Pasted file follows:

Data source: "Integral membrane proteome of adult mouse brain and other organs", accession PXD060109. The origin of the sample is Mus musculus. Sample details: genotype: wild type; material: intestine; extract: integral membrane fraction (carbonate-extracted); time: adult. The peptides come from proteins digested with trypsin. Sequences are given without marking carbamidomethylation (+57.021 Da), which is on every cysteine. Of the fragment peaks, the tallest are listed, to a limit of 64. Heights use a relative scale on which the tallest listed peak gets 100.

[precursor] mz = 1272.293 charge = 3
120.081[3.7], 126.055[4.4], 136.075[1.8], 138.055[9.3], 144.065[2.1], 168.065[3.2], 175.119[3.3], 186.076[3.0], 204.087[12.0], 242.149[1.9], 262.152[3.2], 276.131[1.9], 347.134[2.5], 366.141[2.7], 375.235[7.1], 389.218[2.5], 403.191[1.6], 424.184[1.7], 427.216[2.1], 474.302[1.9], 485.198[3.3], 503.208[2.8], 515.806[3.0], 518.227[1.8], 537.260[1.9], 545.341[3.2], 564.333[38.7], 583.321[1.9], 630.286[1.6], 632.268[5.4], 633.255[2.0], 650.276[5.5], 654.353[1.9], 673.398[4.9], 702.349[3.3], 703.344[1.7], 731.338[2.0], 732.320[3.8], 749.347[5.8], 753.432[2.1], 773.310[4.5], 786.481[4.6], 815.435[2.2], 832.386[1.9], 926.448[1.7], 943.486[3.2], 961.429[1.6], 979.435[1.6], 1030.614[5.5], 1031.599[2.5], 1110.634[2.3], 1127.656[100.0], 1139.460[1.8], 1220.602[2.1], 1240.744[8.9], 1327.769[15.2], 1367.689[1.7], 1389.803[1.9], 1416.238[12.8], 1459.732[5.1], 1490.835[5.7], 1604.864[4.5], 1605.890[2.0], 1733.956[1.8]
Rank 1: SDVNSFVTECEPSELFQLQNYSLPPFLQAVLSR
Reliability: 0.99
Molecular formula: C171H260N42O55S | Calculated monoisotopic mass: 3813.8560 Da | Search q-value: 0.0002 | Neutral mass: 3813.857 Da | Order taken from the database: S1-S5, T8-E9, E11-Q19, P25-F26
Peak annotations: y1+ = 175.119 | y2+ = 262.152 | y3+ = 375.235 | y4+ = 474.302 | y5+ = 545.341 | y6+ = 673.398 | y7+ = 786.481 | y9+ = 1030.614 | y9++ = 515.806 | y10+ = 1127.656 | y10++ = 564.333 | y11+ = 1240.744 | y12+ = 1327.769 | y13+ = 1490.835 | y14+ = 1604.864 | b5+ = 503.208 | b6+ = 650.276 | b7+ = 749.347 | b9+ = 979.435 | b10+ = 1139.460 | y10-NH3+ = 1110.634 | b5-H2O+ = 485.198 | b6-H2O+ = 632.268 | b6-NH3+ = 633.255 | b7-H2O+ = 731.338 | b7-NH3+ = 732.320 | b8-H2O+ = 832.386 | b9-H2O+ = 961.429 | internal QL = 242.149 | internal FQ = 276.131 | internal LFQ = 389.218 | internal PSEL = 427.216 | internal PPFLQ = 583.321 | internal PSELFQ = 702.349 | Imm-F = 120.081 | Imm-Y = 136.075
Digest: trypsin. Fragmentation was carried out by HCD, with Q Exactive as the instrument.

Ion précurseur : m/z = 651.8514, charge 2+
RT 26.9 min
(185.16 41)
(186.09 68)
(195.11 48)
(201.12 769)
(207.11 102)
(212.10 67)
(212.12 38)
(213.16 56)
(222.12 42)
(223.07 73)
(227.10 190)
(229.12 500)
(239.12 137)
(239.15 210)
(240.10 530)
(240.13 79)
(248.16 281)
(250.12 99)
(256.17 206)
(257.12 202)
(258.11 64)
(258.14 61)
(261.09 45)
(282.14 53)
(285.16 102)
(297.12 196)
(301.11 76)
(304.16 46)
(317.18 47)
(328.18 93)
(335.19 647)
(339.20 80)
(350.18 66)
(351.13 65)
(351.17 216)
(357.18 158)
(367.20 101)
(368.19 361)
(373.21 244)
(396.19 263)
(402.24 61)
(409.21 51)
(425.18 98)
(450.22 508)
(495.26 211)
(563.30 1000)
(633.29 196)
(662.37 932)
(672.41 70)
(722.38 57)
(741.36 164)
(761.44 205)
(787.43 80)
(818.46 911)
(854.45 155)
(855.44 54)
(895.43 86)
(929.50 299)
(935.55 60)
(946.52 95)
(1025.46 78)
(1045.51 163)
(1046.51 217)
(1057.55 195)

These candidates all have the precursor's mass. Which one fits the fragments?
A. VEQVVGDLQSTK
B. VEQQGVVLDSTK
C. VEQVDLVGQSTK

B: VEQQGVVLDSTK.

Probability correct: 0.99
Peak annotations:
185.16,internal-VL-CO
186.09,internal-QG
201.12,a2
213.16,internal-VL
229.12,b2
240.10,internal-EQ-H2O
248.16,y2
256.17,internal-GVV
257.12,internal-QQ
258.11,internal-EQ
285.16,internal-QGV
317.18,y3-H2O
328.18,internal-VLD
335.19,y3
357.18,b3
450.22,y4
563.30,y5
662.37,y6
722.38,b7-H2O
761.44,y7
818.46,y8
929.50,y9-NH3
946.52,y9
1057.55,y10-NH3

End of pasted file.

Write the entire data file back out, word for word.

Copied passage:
Data source: "Integral membrane proteome of adult mouse brain and other organs", accession PXD060109. The origin of the sample is Mus musculus. Sample details: genotype: wild type; material: intestine; extract: integral membrane fraction (carbonate-extracted); time: adult. The peptides come from proteins digested with trypsin. Sequences are given without marking carbamidomethylation (+57.021 Da), which is on every cysteine. Of the fragment peaks, the tallest are listed, to a limit of 64. Heights use a relative scale on which the tallest listed peak gets 100.

[precursor] mz = 1272.293 charge = 3
120.081[3.7], 126.055[4.4], 136.075[1.8], 138.055[9.3], 144.065[2.1], 168.065[3.2], 175.119[3.3], 186.076[3.0], 204.087[12.0], 242.149[1.9], 262.152[3.2], 276.131[1.9], 347.134[2.5], 366.141[2.7], 375.235[7.1], 389.218[2.5], 403.191[1.6], 424.184[1.7], 427.216[2.1], 474.302[1.9], 485.198[3.3], 503.208[2.8], 515.806[3.0], 518.227[1.8], 537.260[1.9], 545.341[3.2], 564.333[38.7], 583.321[1.9], 630.286[1.6], 632.268[5.4], 633.255[2.0], 650.276[5.5], 654.353[1.9], 673.398[4.9], 702.349[3.3], 703.344[1.7], 731.338[2.0], 732.320[3.8], 749.347[5.8], 753.432[2.1], 773.310[4.5], 786.481[4.6], 815.435[2.2], 832.386[1.9], 926.448[1.7], 943.486[3.2], 961.429[1.6], 979.435[1.6], 1030.614[5.5], 1031.599[2.5], 1110.634[2.3], 1127.656[100.0], 1139.460[1.8], 1220.602[2.1], 1240.744[8.9], 1327.769[15.2], 1367.689[1.7], 1389.803[1.9], 1416.238[12.8], 1459.732[5.1], 1490.835[5.7], 1604.864[4.5], 1605.890[2.0], 1733.956[1.8]
Rank 1: SDVNSFVTECEPSELFQLQNYSLPPFLQAVLSR
Reliability: 0.99
Molecular formula: C171H260N42O55S | Calculated monoisotopic mass: 3813.8560 Da | Search q-value: 0.0002 | Neutral mass: 3813.857 Da | Order taken from the database: S1-S5, T8-E9, E11-Q19, P25-F26
Peak annotations: y1+ = 175.119 | y2+ = 262.152 | y3+ = 375.235 | y4+ = 474.302 | y5+ = 545.341 | y6+ = 673.398 | y7+ = 786.481 | y9+ = 1030.614 | y9++ = 515.806 | y10+ = 1127.656 | y10++ = 564.333 | y11+ = 1240.744 | y12+ = 1327.769 | y13+ = 1490.835 | y14+ = 1604.864 | b5+ = 503.208 | b6+ = 650.276 | b7+ = 749.347 | b9+ = 979.435 | b10+ = 1139.460 | y10-NH3+ = 1110.634 | b5-H2O+ = 485.198 | b6-H2O+ = 632.268 | b6-NH3+ = 633.255 | b7-H2O+ = 731.338 | b7-NH3+ = 732.320 | b8-H2O+ = 832.386 | b9-H2O+ = 961.429 | internal QL = 242.149 | internal FQ = 276.131 | internal LFQ = 389.218 | internal PSEL = 427.216 | internal PPFLQ = 583.321 | internal PSELFQ = 702.349 | Imm-F = 120.081 | Imm-Y = 136.075
Digest: trypsin. Fragmentation was carried out by HCD, with Q Exactive as the instrument.

Ion précurseur : m/z = 651.8514, charge 2+
RT 26.9 min
(185.16 41)
(186.09 68)
(195.11 48)
(201.12 769)
(207.11 102)
(212.10 67)
(212.12 38)
(213.16 56)
(222.12 42)
(223.07 73)
(227.10 190)
(229.12 500)
(239.12 137)
(239.15 210)
(240.10 530)
(240.13 79)
(248.16 281)
(250.12 99)
(256.17 206)
(257.12 202)
(258.11 64)
(258.14 61)
(261.09 45)
(282.14 53)
(285.16 102)
(297.12 196)
(301.11 76)
(304.16 46)
(317.18 47)
(328.18 93)
(335.19 647)
(339.20 80)
(350.18 66)
(351.13 65)
(351.17 216)
(357.18 158)
(367.20 101)
(368.19 361)
(373.21 244)
(396.19 263)
(402.24 61)
(409.21 51)
(425.18 98)
(450.22 508)
(495.26 211)
(563.30 1000)
(633.29 196)
(662.37 932)
(672.41 70)
(722.38 57)
(741.36 164)
(761.44 205)
(787.43 80)
(818.46 911)
(854.45 155)
(855.44 54)
(895.43 86)
(929.50 299)
(935.55 60)
(946.52 95)
(1025.46 78)
(1045.51 163)
(1046.51 217)
(1057.55 195)

These candidates all have the precursor's mass. Which one fits the fragments?
A. VEQVVGDLQSTK
B. VEQQGVVLDSTK
C. VEQVDLVGQSTK

B: VEQQGVVLDSTK.

Probability correct: 0.99
Peak annotations:
185.16,internal-VL-CO
186.09,internal-QG
201.12,a2
213.16,internal-VL
229.12,b2
240.10,internal-EQ-H2O
248.16,y2
256.17,internal-GVV
257.12,internal-QQ
258.11,internal-EQ
285.16,internal-QGV
317.18,y3-H2O
328.18,internal-VLD
335.19,y3
357.18,b3
450.22,y4
563.30,y5
662.37,y6
722.38,b7-H2O
761.44,y7
818.46,y8
929.50,y9-NH3
946.52,y9
1057.55,y10-NH3